Centralization of wage bargaining and the unemployment rate: revisiting the hump-shape hypothesis
Is there a relation between wage bargaining institutions and unemployment? The humpshape hypothesisï¿½, first introduced by Calmfors and Driffill (1988), states that countries with highly centralized and highly decentralized wage bargaining processes have a superior performance in terms of unemployment than countries with an intermediate degree of centralization. Calmfors and Driffillï¿½s results were obtained on a sample including data from 1962 up to 1985. This paper shows that the claimed superiority in terms of unemployment of centralized countries over intermediate ones during the ï¿½60s and the ï¿½70s depended upon their high levels of government expenditure and public sector employment. The evidence shows that from the beginning of the ï¿½80s the expansion of the public sector in centralized countries slowed down considerably and, at the same time, the correlation between the degree of centralization and unemployment weakened. This evidence helps reconcile recent findings of poor correlations between measures of economic performance and indexes of bargaining systems with Calmfors and Driffillï¿½s original results. The paper concludes by questioning the compatibility of the reported evidence with the theoretical framework proposed by CD to explain the hump-shape hypothesis.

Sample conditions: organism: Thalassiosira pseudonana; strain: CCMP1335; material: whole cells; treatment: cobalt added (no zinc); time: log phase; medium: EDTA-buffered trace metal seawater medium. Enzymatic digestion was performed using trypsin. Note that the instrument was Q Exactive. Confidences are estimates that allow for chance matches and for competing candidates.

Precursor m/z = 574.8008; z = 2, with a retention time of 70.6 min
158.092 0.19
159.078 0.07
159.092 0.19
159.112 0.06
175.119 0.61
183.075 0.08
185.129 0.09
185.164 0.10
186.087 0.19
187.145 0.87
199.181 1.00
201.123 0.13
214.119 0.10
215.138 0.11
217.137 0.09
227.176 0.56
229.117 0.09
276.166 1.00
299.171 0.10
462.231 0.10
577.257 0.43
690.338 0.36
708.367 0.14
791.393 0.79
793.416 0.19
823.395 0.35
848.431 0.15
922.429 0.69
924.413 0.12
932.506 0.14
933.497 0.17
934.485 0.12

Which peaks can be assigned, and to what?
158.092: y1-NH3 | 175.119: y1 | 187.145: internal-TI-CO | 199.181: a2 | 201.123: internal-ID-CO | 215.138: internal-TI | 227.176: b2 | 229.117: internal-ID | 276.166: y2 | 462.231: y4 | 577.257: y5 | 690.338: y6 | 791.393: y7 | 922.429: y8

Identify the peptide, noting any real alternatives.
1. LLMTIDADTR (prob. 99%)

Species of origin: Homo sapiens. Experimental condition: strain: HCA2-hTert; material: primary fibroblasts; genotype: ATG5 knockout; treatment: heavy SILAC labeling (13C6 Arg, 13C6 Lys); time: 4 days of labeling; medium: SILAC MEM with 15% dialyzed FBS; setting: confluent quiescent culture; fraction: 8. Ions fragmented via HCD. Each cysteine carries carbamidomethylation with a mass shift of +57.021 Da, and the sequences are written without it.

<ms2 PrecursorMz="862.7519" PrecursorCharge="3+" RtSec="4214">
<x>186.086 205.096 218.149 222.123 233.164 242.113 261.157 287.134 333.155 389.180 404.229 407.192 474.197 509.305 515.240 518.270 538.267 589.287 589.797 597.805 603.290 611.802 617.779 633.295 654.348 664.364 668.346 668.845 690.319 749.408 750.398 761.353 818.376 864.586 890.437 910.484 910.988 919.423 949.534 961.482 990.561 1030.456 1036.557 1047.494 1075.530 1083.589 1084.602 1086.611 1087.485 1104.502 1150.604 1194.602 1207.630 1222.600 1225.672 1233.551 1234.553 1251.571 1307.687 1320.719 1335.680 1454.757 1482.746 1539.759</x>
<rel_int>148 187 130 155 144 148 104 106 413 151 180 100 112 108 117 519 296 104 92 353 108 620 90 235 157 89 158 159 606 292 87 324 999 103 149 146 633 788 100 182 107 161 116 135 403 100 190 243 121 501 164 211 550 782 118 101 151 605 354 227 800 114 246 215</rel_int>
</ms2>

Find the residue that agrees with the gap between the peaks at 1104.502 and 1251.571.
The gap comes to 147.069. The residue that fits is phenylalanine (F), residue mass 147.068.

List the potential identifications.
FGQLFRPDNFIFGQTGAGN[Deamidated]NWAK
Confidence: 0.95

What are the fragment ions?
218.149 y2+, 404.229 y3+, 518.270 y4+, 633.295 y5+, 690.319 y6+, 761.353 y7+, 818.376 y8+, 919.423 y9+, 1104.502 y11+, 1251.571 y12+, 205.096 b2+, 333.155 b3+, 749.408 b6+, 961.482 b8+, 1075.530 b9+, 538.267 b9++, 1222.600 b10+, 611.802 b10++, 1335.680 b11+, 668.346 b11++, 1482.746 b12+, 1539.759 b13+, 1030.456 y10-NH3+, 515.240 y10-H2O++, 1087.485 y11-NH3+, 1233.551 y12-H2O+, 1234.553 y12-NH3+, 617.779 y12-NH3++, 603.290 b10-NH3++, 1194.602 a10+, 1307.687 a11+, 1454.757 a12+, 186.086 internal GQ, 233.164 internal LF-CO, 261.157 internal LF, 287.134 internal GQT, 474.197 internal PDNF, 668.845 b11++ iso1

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CEPR Discussion Papers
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